From the sunlight-flooded wall of windows in the living room, the view across the rooftops extends to Boston Harbor, with the iconic Custom House clock tower to the right. From a brightly lit window facing east in one of two studies, the spire of the Old North Church rises above the vista. Beyond the views, the location of the building, a onetime elevator factory in the heart of Boston’s North End, means easy access to the neighborhood’s legendary restaurants, pastry shops, and lively street scene, as well as proximity to downtown, public transportation, and Interstate 93. The owners of the condo had taken up residence in the late 1970s, making themselves, as the wife says, “part of the neighborhood” and raising two children — who moved out some time ago and now have children of their own.
However, though the location of the handsome, historic six-story factory building was ideal, their living space was not. A combination of two units — the 2,000-square-foot apartment they had bought initially and an adjacent 1,000-square-foot unit they purchased in the 1980s — the spaces had never been adequately incorporated. With just a doorway cut into a wall to allow access from one to the other, the smaller unit trailed behind the main apartment like an afterthought.
When they bought their first unit in the landmark structure, the oldest cast-iron-clad building in New England, the couple turned it into an inviting home through an extensive renovation. But all these years later, what once seemed a wide-open space felt as if it were closing in on them. “Every time you pulled a chair out from the dining table,” says interior designer Nancie Dangel, “you hit a wall.”
The couple hired Dangel, owner of ND Design Inc. in Cambridge, Massachusetts, to change that. Out went the oversize sectional sofa that faced away from the windows and views, the drop ceilings that hid a significant portion of the original factory’s wood ceiling, the isolated main kitchen, and a dimly lit narrow corridor leading to the underutilized back apartment with a rarely used kitchen of its own.
After a 14-month renovation, the new space is bright, airy, and welcoming. The enlarged foyer, created by moving the walls, invites people in rather than confining them to a cramped vestibule. The old kitchen is gone, replaced by a sealed room concealing the apartment’s systems — and the humming noises they make. At roughly 9 feet by 19 feet, the new, slightly elevated open kitchen is visible from all angles of the huge living/dining space. The height change feels subtle, with a small step on one side and an almost imperceptible incline on the other. “There’s nothing plumb or square in the North End,” says the wife, “including this apartment.” By raising the floor, they could ensure everything in the kitchen, at least, would be level. Now the cook isn’t tucked away from the action but can bread a cutlet, talk to guests, and check out the expansive skyline at the same time.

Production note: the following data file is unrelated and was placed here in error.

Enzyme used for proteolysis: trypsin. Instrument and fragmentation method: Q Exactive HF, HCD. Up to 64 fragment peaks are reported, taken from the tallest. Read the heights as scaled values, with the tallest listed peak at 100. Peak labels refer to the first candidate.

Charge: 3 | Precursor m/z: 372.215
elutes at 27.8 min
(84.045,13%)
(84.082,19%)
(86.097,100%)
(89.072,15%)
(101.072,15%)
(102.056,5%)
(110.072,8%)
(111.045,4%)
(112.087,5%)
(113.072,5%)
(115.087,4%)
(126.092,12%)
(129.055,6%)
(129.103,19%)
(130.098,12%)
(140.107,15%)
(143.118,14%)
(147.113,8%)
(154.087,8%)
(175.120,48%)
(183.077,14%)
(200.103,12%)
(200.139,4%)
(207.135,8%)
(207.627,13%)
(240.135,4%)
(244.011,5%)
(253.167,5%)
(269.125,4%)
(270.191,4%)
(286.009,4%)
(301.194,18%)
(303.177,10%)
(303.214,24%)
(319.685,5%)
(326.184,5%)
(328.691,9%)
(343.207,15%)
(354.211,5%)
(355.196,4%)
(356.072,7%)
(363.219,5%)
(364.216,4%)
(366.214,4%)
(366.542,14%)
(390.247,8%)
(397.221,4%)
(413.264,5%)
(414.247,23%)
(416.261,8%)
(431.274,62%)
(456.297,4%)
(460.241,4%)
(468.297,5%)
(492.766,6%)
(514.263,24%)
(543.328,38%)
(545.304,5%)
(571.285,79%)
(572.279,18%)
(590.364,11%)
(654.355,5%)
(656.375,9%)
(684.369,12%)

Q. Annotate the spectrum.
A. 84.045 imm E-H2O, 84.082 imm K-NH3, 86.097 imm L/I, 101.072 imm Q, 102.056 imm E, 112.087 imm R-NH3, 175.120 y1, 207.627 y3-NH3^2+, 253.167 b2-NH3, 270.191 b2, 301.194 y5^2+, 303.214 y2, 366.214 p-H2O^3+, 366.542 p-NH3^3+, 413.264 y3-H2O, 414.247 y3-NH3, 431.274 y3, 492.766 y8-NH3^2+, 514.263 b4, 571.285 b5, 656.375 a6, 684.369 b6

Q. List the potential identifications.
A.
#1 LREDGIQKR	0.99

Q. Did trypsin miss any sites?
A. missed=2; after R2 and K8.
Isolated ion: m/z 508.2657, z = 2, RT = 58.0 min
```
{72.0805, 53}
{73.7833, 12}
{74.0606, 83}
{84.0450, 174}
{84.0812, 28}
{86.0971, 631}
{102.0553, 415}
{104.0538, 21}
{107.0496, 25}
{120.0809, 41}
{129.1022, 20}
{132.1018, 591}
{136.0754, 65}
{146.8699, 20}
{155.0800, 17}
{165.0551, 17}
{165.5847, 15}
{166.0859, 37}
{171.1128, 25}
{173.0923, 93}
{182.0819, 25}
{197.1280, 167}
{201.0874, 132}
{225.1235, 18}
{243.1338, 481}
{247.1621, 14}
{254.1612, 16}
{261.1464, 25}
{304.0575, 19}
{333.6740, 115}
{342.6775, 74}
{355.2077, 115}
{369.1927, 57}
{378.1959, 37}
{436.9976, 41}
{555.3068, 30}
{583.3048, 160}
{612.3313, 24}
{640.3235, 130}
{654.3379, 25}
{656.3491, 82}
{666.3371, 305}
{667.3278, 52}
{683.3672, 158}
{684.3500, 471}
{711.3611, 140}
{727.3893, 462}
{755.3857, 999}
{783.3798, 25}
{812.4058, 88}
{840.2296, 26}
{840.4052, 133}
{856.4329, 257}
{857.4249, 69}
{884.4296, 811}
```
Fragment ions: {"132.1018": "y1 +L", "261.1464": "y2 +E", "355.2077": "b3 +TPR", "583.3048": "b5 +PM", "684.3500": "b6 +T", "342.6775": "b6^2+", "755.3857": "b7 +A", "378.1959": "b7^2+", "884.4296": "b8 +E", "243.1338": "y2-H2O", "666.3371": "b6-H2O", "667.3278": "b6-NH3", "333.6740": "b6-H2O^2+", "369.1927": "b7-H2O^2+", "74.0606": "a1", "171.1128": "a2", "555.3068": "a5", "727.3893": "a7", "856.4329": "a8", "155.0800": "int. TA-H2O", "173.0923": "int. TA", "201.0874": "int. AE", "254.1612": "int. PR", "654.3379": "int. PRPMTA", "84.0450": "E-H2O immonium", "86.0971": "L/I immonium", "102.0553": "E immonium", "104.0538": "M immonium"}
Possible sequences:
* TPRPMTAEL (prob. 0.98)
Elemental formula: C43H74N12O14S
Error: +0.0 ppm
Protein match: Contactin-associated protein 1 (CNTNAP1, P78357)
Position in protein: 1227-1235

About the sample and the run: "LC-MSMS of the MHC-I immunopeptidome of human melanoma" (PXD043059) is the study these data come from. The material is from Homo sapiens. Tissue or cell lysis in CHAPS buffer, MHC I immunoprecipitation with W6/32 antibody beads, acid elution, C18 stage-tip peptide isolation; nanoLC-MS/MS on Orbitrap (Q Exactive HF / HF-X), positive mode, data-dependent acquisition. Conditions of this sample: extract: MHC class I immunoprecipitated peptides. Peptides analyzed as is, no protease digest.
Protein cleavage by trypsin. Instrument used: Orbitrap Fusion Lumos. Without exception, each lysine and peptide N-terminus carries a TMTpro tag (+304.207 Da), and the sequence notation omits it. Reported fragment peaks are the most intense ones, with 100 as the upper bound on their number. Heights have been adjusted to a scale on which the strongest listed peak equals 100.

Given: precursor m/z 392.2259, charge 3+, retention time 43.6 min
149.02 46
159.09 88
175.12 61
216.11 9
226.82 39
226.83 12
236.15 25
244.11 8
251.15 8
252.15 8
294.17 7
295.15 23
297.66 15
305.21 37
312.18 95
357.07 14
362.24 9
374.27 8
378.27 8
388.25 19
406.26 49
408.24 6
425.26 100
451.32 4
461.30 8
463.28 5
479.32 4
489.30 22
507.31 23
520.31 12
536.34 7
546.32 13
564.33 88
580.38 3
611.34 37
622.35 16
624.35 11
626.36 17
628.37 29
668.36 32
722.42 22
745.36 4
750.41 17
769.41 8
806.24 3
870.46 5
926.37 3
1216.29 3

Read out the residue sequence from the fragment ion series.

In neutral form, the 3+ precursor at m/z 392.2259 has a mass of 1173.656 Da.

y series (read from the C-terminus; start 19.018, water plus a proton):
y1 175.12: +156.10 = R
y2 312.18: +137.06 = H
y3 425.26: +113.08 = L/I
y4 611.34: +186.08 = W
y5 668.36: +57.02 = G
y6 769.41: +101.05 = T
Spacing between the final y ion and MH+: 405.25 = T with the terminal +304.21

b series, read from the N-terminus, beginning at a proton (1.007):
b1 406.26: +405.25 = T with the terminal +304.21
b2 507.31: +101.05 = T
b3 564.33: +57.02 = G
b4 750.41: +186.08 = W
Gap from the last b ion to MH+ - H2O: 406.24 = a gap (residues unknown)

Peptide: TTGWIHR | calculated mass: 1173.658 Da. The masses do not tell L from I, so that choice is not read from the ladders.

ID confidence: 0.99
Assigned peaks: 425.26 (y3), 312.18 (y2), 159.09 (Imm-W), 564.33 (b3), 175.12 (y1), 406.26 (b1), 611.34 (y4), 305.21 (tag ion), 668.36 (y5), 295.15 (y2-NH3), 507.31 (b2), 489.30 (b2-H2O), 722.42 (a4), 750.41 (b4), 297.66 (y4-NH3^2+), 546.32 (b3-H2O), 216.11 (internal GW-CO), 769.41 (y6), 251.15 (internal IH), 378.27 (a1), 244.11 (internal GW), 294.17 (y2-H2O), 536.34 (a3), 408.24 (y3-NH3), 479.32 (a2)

The hallway leading to the back unit has been widened and interior transom windows stretch along its length, inviting light from the windows in adjacent rooms. Off the hallway, the husband’s office (formerly the master bedroom) has a wide entry. The wife’s office has no doorway at all, so light streaming through the room’s tall windows spills into the hall, which terminates at the new master bedroom. An adjacent bath with a separate tub room replaced the second kitchen.
Dangel heaps credit on contractor Ed Herman of True North Inc. in Arlington, Massachusetts, for working with her to get the job done. “His contribution was invaluable,” she says. He heaps credit back and says that he enjoyed “coming up with methods of fabricating unique pieces and installing them.” That would include the vertical column of stainless steel Dangel wanted in one of the guest bathrooms to house all the shower’s plumbing, and the decorative box high up on a wall in the living room that covers the air-handling mechanical system and ductwork.
Dangel’s plan accommodates the wife’s collections of objets d’art. The industrial elements of the apartment, such as the huge wooden beams, could have overpowered the delicate glass statuettes and pottery pieces gathered over the years. So Dangel designed special nooks and shelving to highlight the collections. She also carefully hung dozens of paintings by artists such as Poland-born Theresa Bernstein and 1920s Cape Ann painter Leighton Cram.
Another special touch is the stone flooring throughout much of the apartment, custom-made by Littleton, Massachusetts, company Stoneyard, which ground down northern New England boulders for the tiles.
“It was just a really great combination,” the husband says of his wife’s working closely with Dangel. “I’m not gutsy,” the wife says. “Nancie is.” The result of their collaboration is nothing short of spectacular.